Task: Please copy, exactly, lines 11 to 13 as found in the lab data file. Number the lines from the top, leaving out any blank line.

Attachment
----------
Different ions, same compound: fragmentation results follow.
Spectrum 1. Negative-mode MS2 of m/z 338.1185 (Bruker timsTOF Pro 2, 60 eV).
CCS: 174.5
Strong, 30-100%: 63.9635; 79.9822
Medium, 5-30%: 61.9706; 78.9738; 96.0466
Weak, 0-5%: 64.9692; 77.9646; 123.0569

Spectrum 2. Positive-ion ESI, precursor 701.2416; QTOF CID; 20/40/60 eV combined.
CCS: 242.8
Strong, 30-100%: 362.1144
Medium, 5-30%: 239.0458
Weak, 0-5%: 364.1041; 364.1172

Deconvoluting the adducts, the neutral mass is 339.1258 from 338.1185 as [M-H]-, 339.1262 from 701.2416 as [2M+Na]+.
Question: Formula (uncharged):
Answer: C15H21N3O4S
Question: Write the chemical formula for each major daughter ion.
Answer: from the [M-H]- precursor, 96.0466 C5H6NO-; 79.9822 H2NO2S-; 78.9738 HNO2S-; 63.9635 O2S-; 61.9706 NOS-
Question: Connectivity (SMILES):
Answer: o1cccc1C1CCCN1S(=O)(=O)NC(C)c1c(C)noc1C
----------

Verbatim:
Weak, 0-5%: 364.1041; 364.1172

Deconvoluting the adducts, the neutral mass is 339.1258 from 338.1185 as [M-H]-, 339.1262 from 701.2416 as [2M+Na]+.
Question: Formula (uncharged):